A few summers ago, Serena Williams was a part of an exhibition match on Randall's Island, and I went to see her play. The infamous Jason Whitlock column — the one that "seriously" asked, among other things, "how else can Serena fill out her size 16 shorts without grazing at her stall between matches?" — had been published just a few days before. I asked her how she felt about the column, especially after having spent the afternoon teaching forehands and volleys to self-conscious sixth-grade girls from around New York City. She gave it approximately two seconds of thought: "It doesn't bother me."
I thought of Serena's reply during the hubbub over her most recent round of medical woes — a hematoma caused by a pulmonary embolism, which required emergency medical treatment last Monday and which will sideline her indefinitely. (Williams, ranked No. 11 in the world even though she hasn't played in a WTA match since she won Wimbledon, hasn't competed since July, when she cut her foot on a broken glass in a Munich restaurant. She had just gotten out of her cast after seven months and a recent second surgery when the embolism was found.) The initial response to the injury was skepticism, with maybe a hint of the usual grievance that Serena is a malingerer who holds herself at a haughty remove from the sport and its press. Nothing that is said about her seems to bother her, and that bothers the media to no end. She has been covered in this vaguely petulant way for so long that, when news of the injury broke in People magazine, of all places, the first instinct for a lot of people was to roll their eyes. "More Serena drama," as one of L. Jon Wertheim's readers put it. It was as if she'd just blown off a date because she had to wash her hair.
Part of that may have had something to do with the way the story unfolded. Williams had previously been hospitalized the weekend of Feb. 19 for the embolism, but at her talent agency's pre-Oscars party on Sunday night, Williams told the New York Post that her foot felt "good"; she added that she was "starting to train right away" and "[intended] to be back for the French Open [in May]." She made no mention of the embolism. On Wednesday, just two days after her hospitalization — and at a time when, according to her spokeswoman, Serena was still "recuperating at home under strict medical supervision" — Williams made it to Las Vegas to speak at an Autodesk conference. A Deadspin reader saw her there. He doubted the seriousness of the medical scare:
If she was laid up by a pulmonary embolism, why was she speaking at a business conference in Vegas today?... She spoke about "Winning" at the Autodesk sales conference. She didn't cancel. I saw her in person... they weren't allowing any photography and she didn't mention anything about the hospitalization.
A conference representative at the Sands Expo & Convention Center confirmed that Williams had spoken that day, apparently about using Autodesk for her own fashion line and for her Nike tennis rackets, but had no comment on her well-being. The reader diagnosed the emphasis on the hospitalization as "total PR bullshit." Maybe there's an element of exaggeration on the part of the Williams camp, but there's no doubting the fundamental seriousness of the injury. This is a familiar cycle by now. Any time Williams shows up in the public eye — whether because she's sidelined by injury, or because she's suspiciously slow in recovering from injury and personal trauma, or because she's wearing a nice dress to a nice event, something she does quite often — she inevitably faces a backlash from colleagues and media alike.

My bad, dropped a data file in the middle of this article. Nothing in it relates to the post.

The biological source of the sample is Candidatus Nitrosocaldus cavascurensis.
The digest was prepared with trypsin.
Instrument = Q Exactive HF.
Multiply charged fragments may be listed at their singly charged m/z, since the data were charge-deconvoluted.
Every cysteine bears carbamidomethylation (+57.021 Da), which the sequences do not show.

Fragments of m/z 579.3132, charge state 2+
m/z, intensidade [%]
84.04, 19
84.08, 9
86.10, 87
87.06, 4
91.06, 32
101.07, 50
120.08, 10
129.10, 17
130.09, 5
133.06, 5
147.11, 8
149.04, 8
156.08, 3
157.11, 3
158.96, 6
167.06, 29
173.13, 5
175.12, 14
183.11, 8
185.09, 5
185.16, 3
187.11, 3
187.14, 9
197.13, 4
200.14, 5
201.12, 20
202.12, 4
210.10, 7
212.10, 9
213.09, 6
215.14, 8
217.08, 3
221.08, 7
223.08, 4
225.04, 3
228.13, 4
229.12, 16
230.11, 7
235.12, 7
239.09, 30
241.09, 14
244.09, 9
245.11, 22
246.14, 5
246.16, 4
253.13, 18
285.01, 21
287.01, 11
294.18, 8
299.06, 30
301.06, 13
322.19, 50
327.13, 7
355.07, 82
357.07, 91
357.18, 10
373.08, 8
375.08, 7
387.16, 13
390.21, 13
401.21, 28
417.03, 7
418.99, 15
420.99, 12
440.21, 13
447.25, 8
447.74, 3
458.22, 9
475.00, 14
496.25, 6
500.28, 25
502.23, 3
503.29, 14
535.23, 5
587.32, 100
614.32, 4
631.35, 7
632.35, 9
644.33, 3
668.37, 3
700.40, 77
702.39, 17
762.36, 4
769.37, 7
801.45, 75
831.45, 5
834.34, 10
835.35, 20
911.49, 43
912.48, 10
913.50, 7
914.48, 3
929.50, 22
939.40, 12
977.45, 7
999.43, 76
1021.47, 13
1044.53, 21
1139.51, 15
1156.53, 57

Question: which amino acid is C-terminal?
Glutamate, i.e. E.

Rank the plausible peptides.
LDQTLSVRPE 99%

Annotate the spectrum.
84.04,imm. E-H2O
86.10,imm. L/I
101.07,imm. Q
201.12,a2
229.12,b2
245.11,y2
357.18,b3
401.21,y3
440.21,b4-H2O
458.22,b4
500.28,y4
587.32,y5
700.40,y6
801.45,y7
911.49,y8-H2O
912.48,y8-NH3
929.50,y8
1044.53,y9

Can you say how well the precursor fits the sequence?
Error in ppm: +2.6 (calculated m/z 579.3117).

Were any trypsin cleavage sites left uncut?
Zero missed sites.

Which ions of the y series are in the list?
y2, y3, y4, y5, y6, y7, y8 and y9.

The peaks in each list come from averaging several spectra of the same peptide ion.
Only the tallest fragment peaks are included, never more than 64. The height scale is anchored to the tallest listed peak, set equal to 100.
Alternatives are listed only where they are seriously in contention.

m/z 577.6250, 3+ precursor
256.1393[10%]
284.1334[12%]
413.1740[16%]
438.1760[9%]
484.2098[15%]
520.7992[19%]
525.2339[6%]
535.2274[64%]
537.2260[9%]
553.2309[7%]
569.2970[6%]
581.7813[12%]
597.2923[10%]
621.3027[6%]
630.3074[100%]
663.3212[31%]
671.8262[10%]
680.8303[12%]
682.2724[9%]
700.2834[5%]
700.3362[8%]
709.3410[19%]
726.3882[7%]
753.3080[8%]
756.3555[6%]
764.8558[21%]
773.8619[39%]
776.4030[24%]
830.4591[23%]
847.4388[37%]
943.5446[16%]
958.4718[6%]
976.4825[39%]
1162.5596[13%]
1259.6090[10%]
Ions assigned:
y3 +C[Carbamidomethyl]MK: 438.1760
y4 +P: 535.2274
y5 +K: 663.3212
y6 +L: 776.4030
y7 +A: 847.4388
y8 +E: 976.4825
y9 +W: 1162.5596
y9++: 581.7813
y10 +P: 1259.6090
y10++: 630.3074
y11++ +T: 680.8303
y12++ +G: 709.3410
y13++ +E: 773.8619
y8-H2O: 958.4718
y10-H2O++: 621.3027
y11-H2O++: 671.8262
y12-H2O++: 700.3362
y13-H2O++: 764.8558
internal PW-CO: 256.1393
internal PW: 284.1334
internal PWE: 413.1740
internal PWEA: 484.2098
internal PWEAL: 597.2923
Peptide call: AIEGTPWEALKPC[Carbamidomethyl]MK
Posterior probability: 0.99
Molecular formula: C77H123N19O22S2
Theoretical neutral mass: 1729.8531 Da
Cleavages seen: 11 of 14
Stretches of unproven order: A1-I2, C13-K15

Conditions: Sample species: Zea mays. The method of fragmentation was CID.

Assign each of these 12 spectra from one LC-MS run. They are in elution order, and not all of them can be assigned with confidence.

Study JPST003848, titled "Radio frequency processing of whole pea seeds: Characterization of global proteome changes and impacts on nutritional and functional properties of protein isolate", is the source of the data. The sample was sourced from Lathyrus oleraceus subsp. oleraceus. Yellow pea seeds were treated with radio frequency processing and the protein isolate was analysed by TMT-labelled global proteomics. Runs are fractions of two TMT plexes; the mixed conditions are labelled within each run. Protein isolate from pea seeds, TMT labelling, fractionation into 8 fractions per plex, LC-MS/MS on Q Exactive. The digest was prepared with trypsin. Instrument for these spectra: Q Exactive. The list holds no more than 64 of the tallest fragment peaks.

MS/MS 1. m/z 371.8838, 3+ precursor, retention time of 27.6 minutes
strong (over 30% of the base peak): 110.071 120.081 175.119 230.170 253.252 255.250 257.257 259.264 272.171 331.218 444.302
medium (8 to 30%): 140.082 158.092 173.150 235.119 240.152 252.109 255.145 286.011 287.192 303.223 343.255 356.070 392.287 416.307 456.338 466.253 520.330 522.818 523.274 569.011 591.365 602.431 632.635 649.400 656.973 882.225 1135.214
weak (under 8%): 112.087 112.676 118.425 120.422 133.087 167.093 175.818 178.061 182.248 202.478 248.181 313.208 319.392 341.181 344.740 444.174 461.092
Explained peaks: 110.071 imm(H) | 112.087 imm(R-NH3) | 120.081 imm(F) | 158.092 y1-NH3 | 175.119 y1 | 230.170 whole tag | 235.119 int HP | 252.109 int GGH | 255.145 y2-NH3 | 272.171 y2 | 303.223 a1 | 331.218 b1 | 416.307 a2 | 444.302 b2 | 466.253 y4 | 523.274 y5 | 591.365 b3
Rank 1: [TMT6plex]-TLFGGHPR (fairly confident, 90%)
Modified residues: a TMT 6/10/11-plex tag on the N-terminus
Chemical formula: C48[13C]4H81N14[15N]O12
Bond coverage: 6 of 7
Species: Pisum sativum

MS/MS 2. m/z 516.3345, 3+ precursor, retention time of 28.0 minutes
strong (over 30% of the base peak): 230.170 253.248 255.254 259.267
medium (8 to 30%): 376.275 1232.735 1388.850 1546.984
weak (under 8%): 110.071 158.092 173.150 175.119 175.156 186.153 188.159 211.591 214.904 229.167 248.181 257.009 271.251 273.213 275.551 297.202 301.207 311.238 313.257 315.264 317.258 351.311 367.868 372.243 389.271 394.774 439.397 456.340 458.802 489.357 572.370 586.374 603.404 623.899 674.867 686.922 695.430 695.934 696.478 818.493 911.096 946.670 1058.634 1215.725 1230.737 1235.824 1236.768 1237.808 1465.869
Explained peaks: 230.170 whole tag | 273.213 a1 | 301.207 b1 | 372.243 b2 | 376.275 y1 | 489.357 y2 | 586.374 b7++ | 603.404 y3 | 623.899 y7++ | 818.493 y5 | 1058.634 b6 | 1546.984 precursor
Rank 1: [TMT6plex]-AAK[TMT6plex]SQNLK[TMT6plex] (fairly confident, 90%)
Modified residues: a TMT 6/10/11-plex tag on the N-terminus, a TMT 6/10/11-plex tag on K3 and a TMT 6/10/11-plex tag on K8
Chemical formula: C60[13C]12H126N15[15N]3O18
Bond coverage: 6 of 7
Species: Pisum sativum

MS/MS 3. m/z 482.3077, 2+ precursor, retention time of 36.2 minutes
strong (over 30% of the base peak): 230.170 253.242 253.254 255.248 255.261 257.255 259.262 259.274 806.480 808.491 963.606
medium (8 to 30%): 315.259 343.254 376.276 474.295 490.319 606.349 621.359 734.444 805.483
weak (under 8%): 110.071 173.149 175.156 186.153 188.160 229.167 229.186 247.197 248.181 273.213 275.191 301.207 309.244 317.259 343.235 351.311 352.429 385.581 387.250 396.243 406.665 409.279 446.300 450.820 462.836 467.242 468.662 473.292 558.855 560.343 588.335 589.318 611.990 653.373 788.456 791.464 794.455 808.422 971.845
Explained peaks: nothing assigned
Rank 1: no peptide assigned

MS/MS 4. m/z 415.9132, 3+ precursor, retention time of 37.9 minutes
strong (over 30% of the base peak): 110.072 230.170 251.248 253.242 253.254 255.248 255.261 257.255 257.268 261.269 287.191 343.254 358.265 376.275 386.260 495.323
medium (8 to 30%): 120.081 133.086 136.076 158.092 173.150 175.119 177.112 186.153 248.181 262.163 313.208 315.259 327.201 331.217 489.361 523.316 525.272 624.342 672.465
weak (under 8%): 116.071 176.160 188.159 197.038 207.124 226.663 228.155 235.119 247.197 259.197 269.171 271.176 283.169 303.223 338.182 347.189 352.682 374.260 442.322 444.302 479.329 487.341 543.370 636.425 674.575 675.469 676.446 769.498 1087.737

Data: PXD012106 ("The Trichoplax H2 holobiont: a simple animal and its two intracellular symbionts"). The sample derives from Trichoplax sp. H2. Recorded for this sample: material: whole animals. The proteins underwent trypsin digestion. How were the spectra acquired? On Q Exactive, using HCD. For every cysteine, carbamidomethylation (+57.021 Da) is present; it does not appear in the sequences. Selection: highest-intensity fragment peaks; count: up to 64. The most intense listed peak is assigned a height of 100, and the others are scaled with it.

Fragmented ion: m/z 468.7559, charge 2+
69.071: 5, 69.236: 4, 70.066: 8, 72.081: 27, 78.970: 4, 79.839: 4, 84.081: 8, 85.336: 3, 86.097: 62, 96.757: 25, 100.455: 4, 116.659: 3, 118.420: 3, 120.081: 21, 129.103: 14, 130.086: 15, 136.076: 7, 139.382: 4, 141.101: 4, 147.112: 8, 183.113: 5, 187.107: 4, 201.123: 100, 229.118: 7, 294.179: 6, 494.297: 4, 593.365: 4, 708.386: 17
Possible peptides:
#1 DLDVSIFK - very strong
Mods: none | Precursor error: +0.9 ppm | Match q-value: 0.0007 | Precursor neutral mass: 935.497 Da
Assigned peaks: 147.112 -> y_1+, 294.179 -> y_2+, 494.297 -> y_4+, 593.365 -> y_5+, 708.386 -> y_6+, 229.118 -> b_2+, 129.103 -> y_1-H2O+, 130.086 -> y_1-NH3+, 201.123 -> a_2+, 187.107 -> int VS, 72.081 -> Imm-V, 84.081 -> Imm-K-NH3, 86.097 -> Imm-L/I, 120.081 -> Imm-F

Williams, along with her sister Venus, has always been subject to intense media scrutiny — not least because she is a muscular black woman who has once or twice let her emotions overrun tennis's conventions, but also because the only time she will not regard the sport with a cool detachment is when she is playing. Because of this, people in media have attempted to engage Williams over the years — sometimes with thoughtful commentary, but mostly with what amounts to public taunting. It is said that she's too focused on fashion. That her clothes are distracting. That she grunts too loudly in matches. That her ass is too big. That she should really play in more meaningless matches for cash and publicity. That she's not properly dedicated to the cause of American tennis or of tennis in general, as if 13 Grand Slam titles weren't commitment enough. That her injuries "need explanation," as if seven months in a cast weren't explanation enough. That she cares too much about fame, as if the press weren't the machine that made her fame possible in the first place.
With any luck, the next few months will provide a brief reprieve from that scrutiny. Maybe the initial skepticism will pass, the rhetoric will shift, and Williams will settle into the unlikely role of victim in the case of Tennis v. Serena. You can see that happening in places. She faces her "toughest battle yet," according to The New York Times, and there's a mounting fear that tennis will lose her for good to something beyond anyone's critical control. A pulmonary embolism and a hematoma represent an entirely different kind of distraction than, say, a new fashion line.
Of course, the Times also wonders if, in the event of a full recovery, Serena will "lack the drive to make another push toward the sport's summit." We're now questioning her commitment to tennis in the subjunctive. So it goes with Serena, whose relationship with the tennis world will always be something like a middle-school courtship. Tennis perpetually craves a heart-laced note stuffed in a locker to prove that Serena has a real "crush" on it. If she recovers and comes back this summer, she'll get her standing ovations and her SportsCenter tributes, because she deserves it — and because, in the end, tennis will be really sad if Serena doesn't like it as much as tennis secretly likes her.